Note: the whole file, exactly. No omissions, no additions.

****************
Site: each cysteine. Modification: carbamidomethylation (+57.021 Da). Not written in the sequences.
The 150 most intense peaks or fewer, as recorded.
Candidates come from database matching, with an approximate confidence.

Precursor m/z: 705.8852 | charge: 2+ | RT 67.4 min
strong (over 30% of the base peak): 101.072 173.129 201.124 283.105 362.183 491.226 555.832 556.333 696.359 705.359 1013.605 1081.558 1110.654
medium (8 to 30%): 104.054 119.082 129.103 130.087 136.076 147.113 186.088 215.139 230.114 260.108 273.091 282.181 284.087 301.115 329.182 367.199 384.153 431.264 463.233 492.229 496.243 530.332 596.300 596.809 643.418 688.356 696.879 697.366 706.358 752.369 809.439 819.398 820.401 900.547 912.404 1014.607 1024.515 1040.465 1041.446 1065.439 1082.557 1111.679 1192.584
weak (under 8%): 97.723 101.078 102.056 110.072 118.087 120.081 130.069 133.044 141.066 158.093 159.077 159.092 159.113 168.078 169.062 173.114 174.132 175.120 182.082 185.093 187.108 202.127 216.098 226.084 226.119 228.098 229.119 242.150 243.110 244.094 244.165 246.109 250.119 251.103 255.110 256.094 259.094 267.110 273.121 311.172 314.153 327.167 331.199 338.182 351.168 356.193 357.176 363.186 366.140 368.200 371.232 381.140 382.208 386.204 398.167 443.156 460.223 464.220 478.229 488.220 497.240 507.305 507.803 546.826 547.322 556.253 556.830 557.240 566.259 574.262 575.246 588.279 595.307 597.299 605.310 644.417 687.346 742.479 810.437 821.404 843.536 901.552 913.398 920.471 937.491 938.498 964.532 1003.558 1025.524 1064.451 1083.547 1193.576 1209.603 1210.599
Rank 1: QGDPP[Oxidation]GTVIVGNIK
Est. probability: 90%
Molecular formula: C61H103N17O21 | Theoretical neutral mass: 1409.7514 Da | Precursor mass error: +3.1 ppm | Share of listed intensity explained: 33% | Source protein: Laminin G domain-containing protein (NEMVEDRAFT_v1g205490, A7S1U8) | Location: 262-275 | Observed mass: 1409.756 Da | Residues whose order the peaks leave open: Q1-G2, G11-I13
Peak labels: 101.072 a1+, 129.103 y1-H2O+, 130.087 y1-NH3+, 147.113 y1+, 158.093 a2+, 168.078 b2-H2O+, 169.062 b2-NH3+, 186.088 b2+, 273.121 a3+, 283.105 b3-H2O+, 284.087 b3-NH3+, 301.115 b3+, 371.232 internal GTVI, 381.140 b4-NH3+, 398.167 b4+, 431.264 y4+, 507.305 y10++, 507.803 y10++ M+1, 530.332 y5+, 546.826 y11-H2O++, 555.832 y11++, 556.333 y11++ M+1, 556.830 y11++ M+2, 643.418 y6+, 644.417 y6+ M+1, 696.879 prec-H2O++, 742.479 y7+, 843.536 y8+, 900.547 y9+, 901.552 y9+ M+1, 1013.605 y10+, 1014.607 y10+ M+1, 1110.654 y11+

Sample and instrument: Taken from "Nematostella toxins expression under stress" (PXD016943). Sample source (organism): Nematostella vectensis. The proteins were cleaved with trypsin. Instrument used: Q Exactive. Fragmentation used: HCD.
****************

Site: each cysteine. Modification: carbamidomethylation (+57.021 Da). Not written in the sequences.
The 150 most intense peaks or fewer, as recorded.
Candidates come from database matching, with an approximate confidence.

Precursor m/z: 705.8852 | charge: 2+ | RT 67.4 min
strong (over 30% of the base peak): 101.072 173.129 201.124 283.105 362.183 491.226 555.832 556.333 696.359 705.359 1013.605 1081.558 1110.654
medium (8 to 30%): 104.054 119.082 129.103 130.087 136.076 147.113 186.088 215.139 230.114 260.108 273.091 282.181 284.087 301.115 329.182 367.199 384.153 431.264 463.233 492.229 496.243 530.332 596.300 596.809 643.418 688.356 696.879 697.366 706.358 752.369 809.439 819.398 820.401 900.547 912.404 1014.607 1024.515 1040.465 1041.446 1065.439 1082.557 1111.679 1192.584
weak (under 8%): 97.723 101.078 102.056 110.072 118.087 120.081 130.069 133.044 141.066 158.093 159.077 159.092 159.113 168.078 169.062 173.114 174.132 175.120 182.082 185.093 187.108 202.127 216.098 226.084 226.119 228.098 229.119 242.150 243.110 244.094 244.165 246.109 250.119 251.103 255.110 256.094 259.094 267.110 273.121 311.172 314.153 327.167 331.199 338.182 351.168 356.193 357.176 363.186 366.140 368.200 371.232 381.140 382.208 386.204 398.167 443.156 460.223 464.220 478.229 488.220 497.240 507.305 507.803 546.826 547.322 556.253 556.830 557.240 566.259 574.262 575.246 588.279 595.307 597.299 605.310 644.417 687.346 742.479 810.437 821.404 843.536 901.552 913.398 920.471 937.491 938.498 964.532 1003.558 1025.524 1064.451 1083.547 1193.576 1209.603 1210.599
Rank 1: QGDPP[Oxidation]GTVIVGNIK
Est. probability: 90%
Molecular formula: C61H103N17O21 | Theoretical neutral mass: 1409.7514 Da | Precursor mass error: +3.1 ppm | Share of listed intensity explained: 33% | Source protein: Laminin G domain-containing protein (NEMVEDRAFT_v1g205490, A7S1U8) | Location: 262-275 | Observed mass: 1409.756 Da | Residues whose order the peaks leave open: Q1-G2, G11-I13
Peak labels: 101.072 a1+, 129.103 y1-H2O+, 130.087 y1-NH3+, 147.113 y1+, 158.093 a2+, 168.078 b2-H2O+, 169.062 b2-NH3+, 186.088 b2+, 273.121 a3+, 283.105 b3-H2O+, 284.087 b3-NH3+, 301.115 b3+, 371.232 internal GTVI, 381.140 b4-NH3+, 398.167 b4+, 431.264 y4+, 507.305 y10++, 507.803 y10++ M+1, 530.332 y5+, 546.826 y11-H2O++, 555.832 y11++, 556.333 y11++ M+1, 556.830 y11++ M+2, 643.418 y6+, 644.417 y6+ M+1, 696.879 prec-H2O++, 742.479 y7+, 843.536 y8+, 900.547 y9+, 901.552 y9+ M+1, 1013.605 y10+, 1014.607 y10+ M+1, 1110.654 y11+

Sample and instrument: Taken from "Nematostella toxins expression under stress" (PXD016943). Sample source (organism): Nematostella vectensis. The proteins were cleaved with trypsin. Instrument used: Q Exactive. Fragmentation used: HCD.